GST anti-profiteering clause will reveal how competitive FMCG is
The government is unhappy with the trickle-down effect of lower tax outgo under the Goods and Services Tax (GST) Act. Its utterances and actions suggest a crackdown is around the corner. Elimination of multiple cascading taxes, input tax credit and lower tax rates on mass consumption items were supposed to lead to lower prices and happy consumers. The government appears unconvinced.
That’s why after GST rates were reduced in November, the government told companies to ensure prices were cut.
Another warning was notification of the anti-profiteering authority—empowered to investigate and penalize companies who are not passing on tax benefits. Responding, companies have made it a point to issue advertisements and even issued press releases saying they have or will cut prices.
What is a price cut? If a 100g soap bar priced at Rs20 is lowered to Rs15, that’s a Rs5 reduction. But the company could also increase the soap’s weight to 133g or give a free shampoo sachet worth Rs5. One could argue the cost of the soap is Rs15 in all three situations. But savings in kind is not the same as cash.
Whether the anti-profiteering authority accepts this as a price cut or not, we will know. But one thing appears to have caught the government’s attention. The Economic Times reported on Monday that the government wants product-specific tax reductions. This means that companies who were calculating tax changes across product categories and then passing on the net benefit may not be able to do so. If taxes on soap are lowered, that has to reflect in the price of soap, and if higher tax has been levied on shower gel, one cannot offset the other. This could prove a challenge for fast-moving consumer goods (FMCG) companies.
They anyway have a challenge of rolling out the new stocks. They can get modern trade retailers to change prices but once the stock is out from the distributors to the retailers or wholesalers, they don’t have control on prices apparently. They can request for stickers with prices but don’t have control over it. Even if they do, if the price cut is adjusted in the weight how can this be implemented?
A recent report by the Nielsen Co., based on market activity in July and August, says there was no clear indication of a price drop in these two months. It attributes this to the average age of stock being three-four months and the directive to use new price stickers for old stock not being followed by traditional retailers. A lag effect may also be to blame for the government or consumers not “feeling” that prices have been cut. This may happen again for products where taxes were cut in November.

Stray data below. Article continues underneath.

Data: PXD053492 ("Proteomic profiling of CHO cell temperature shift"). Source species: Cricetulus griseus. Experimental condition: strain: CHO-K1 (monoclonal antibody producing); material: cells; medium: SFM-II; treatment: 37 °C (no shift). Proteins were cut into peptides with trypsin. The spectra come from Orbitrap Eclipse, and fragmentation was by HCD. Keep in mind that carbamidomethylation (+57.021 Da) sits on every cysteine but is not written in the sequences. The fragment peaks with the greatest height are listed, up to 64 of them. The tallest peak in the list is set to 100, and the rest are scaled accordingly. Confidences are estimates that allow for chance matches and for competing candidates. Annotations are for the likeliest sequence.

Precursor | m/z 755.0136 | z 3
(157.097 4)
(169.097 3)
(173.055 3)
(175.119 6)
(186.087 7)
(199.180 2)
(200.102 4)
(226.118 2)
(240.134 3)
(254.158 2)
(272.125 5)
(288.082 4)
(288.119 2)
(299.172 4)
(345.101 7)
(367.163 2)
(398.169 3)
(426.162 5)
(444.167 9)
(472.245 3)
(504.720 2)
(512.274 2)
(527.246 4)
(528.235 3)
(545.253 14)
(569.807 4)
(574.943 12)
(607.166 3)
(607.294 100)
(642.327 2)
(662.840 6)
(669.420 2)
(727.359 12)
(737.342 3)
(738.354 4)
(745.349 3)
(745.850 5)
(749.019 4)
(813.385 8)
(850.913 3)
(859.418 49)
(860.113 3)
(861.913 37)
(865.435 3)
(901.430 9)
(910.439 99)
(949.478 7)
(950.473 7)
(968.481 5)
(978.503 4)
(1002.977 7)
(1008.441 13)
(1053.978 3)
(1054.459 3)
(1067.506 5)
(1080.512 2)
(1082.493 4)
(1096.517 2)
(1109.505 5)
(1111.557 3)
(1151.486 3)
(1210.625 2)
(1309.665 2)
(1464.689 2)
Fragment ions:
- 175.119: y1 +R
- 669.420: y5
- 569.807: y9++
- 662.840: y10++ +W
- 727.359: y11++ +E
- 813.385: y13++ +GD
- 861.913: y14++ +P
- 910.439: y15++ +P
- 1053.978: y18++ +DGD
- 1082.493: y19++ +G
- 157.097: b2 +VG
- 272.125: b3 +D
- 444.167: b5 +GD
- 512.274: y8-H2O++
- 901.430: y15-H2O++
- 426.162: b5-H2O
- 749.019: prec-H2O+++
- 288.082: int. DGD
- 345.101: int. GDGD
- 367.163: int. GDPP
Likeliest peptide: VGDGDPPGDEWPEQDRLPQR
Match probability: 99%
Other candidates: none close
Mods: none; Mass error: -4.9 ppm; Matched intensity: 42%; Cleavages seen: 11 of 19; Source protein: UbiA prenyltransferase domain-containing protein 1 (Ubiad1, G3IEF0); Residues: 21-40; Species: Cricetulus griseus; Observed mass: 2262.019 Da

While companies may not be held accountable for the trade channels not passing on lower prices, did companies pass on all the tax benefits? Only they know the answer. The government suspects they held back, explaining its ire, but will need proof. The anti-profiteering authority can delve into that. Apart from product-level input tax benefits, companies also get company-wide input tax credit. Whether this is being passed on in full is also not clear.
Quarterly results are one indicator and margins did improve in the September quarter. But stripping out the effect of other factors, such as material costs, cost-cutting and higher scale benefits due to recovering volume growth is difficult.
This issue was flagged by analysts of Kotak Institutional Equities research, who say that if individual markets, say a specific category, were competitive enough then “(1) any category-level benefit would be competed away and (2) there would be no scope of ‘portfolio-level’ benefit-pass-through decisions”.
The note says the fall in overheads and jump in the September quarter margins (and even the increase in profitability seen earlier on the back of lower raw material costs) suggest competition is benign. But it adds the caveat that not enough data exists to attribute higher margins in the September quarter to retention of input tax credit. The note adds that GST being an exceptional circumstance and indirect taxes being a pass-through (collected on behalf of the government), lower taxes (net) should be passed through to consumers and even portfolio-level flexibility (using savings in one to absorb higher taxes in another) has no place here.
If the market is behaving in a similar fashion on prices, does it indicate the presence of me-too behaviour on pricing? In some worlds, that’s called cartelization. Even if there is no cartel at work here, lack of stiff price-led competition could be a cause for concern.
The next move in this direction will come from the anti-profiteering authority, especially once it decides the methodology and procedure to determine profiteering. Investors have been sanguine about the FMCG sector’s prospects after the GST roll-out and gradual recovery seen in demand. The anti-profiteering issue poses a credible threat to that happy state.